Using a personalized interface, physicist Stephen Hawking, who suffers from amyotrophic lateral sclerosis, managed to type 15 wpm with a switch and adapted software created by Walt Woltosz. Due to a slowdown of his motor skills, his interface was upgraded with an infrared camera that detects "twitches in the cheek muscle under the eye."[17] Currently he can write approximately one word per minute.[18]

Numeric entry

The numeric entry, or 10-key, speed is a measure of one's ability to manipulate a numeric keypad.

Text-entry research

Error analysis

With the introduction of computers and word-processors, there has been a change in how text-entry is performed. In the past, using a typewriter, speed was measured with a stopwatch and errors were tallied by hand. With the current technology, document preparation is more about using word-processors as a composition aid, changing the meaning of error rate and how it is measured. Research performed by R. William Soukoreff and I. Scott MacKenzie, has led to a discovery of the application of a well-known algorithm. Through the use of this algorithm and accompanying analysis technique, two statistics were used, minimum string distance error rate (MSD error rate) and keystrokes per character (KSPC). The two advantages of this technique include:

1. Participants are allowed to enter text naturally, since they may commit error and correct them.
2. The identification of errors and generation of error rate statistics is easy to automate.

Deconstructing the text input process

Through analysis of keystrokes, the keystrokes of the input stream were divided into four classes: Correct (C), Incorrect Fixed (IF), Fixes (F), and Incorrect Not Fixed (INF). These key stroke classification are broken down into the following

1. The two classes Correct and Incorrect Not Fixed comprise all of the characters in transcribed text.
2. Fixes (F) keystrokes are easy to identify, and include keystrokes such as backspace, delete, cursor movements, and modifier keys.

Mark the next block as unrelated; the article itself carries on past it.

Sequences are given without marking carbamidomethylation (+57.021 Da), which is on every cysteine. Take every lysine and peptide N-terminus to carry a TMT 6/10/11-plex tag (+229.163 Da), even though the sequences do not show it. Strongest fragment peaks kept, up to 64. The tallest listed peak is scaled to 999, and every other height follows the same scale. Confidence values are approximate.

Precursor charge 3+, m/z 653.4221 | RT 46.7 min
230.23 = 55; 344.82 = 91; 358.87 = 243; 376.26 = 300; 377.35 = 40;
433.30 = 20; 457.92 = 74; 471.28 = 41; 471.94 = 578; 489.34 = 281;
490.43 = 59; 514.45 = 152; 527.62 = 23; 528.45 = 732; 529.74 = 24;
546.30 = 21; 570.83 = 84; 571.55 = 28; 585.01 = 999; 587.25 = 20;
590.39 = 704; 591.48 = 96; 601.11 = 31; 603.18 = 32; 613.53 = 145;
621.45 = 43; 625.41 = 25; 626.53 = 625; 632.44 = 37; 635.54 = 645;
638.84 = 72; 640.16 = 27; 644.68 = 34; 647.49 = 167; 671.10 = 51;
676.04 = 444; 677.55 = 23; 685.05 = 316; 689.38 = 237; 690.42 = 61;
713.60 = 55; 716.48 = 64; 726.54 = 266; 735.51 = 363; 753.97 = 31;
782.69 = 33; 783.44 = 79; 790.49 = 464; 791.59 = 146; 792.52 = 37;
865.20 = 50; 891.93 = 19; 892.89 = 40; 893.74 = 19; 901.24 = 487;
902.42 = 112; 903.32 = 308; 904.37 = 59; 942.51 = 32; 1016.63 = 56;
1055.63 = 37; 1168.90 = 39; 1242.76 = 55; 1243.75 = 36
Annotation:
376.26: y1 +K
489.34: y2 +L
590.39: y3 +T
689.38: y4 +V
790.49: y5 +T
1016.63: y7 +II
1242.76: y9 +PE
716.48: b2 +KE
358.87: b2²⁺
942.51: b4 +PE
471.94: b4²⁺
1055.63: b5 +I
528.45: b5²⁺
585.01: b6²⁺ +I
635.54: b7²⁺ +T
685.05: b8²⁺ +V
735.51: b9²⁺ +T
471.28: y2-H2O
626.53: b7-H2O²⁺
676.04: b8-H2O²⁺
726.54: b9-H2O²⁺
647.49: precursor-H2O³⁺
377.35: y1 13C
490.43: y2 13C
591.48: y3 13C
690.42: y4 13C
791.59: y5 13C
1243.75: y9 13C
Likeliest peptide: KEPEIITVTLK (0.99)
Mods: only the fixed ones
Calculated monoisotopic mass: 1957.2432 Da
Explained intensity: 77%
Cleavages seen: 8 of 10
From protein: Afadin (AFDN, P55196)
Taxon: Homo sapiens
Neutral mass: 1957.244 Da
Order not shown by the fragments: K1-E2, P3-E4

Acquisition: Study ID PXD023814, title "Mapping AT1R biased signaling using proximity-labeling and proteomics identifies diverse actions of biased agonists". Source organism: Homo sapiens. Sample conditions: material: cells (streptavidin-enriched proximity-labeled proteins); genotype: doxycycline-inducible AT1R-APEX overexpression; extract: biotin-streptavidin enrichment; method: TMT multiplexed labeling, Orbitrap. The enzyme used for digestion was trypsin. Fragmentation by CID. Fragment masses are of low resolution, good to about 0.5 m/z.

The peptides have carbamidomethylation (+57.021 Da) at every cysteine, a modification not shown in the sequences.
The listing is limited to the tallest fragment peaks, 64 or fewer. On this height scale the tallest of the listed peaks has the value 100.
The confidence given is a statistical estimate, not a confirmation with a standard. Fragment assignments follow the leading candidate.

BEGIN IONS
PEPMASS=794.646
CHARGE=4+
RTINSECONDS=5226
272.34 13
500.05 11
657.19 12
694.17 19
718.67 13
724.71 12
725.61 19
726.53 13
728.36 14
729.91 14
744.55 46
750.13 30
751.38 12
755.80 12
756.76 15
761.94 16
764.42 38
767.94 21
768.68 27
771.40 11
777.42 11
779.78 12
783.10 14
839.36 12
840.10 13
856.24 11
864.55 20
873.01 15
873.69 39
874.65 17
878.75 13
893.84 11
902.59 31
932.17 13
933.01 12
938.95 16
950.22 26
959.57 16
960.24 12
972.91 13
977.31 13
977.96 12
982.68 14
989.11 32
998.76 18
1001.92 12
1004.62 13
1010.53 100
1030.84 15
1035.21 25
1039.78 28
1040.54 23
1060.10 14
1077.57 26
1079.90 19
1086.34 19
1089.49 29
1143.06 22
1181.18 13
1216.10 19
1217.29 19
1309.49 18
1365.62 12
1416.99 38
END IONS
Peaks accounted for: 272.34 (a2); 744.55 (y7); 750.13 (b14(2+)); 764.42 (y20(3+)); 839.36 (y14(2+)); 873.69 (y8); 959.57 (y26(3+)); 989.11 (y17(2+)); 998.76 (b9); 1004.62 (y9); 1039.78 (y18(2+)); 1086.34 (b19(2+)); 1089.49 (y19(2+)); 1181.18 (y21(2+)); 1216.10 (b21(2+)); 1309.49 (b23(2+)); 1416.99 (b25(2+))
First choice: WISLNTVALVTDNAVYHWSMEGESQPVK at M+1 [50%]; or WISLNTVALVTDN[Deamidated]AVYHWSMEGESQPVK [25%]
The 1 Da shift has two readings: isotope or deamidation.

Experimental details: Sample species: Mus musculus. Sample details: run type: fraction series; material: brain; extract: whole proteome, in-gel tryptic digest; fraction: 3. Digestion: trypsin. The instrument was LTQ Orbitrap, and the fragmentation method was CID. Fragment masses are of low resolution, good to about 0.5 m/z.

3. Incorrect Fixed (IF) keystrokes are found in the input stream, but not the transcribed text, and are not editing keys.

Using these classes, the Minimum String Distance Error Rate and the Key Strokes per Character statistics can both be calculated.

Minimum string distance error rate

The minimum string distance (MSD) is the number of "primitives" which is the number of insertions, deletions, or substitutions to transform one string into another. The following equation was found for the MSD Error Rate

MSD Error Rate =

Key strokes per character (KSPC)

With the minimum string distance error, errors that are corrected do not appear in the transcribed text. The following example will show you why this is an important class of errors to consider:

Presented Text: the quick brown
Input Stream: the quix<-ck brown
Transcribed Text: the quick brown

in the above example, the incorrect character ('x') was deleted with a backspace ('<-'). Since these errors do not appear in the transcribed text, the MSD error rate is 0%. This is why there is the key strokes per character (KSPC) statistic.


The three shortcomings of the KSPC statistic are listed below:

1. High KSPC values can be related to either many errors which were corrected, or few errors which were not corrected, however there is no way to distinguish the two.
2. KSPC depend on the text input method, and cannot be used to meaningfully compare two different input methods, such as Qwerty-keyboard and a multi-tap input.
3. There is no obvious way to combine KSPC and MSD into an over-all error rate, even though they have an inverse relationship.

Further metrics

Using the classes described above, further metrics were defined by R. William Soukoreff and I.Scott MacKenzie:

1. Error correction efficiency refers to the ease with which the participant performed error correction.
Correction Efficiency = IF/F

2. Participant conscientiousness is the ratio of corrected errors to the total number of error, which helps distinguish perfectionists from apathetic participants.
Participant Conscientiousness = IF / (IF + INF)

3. If C represents the amount of useful information transferred, INF, IF, and F represent the proportion of bandwidth wasted.
Utilized Bandwidth = C / (C + INF + IF + F)
Wasted Bandwidth = (INF + IF + F)/ (C + INF + IF + F)

Total error rate

The classes described also provide an intuitive definition of total error rate: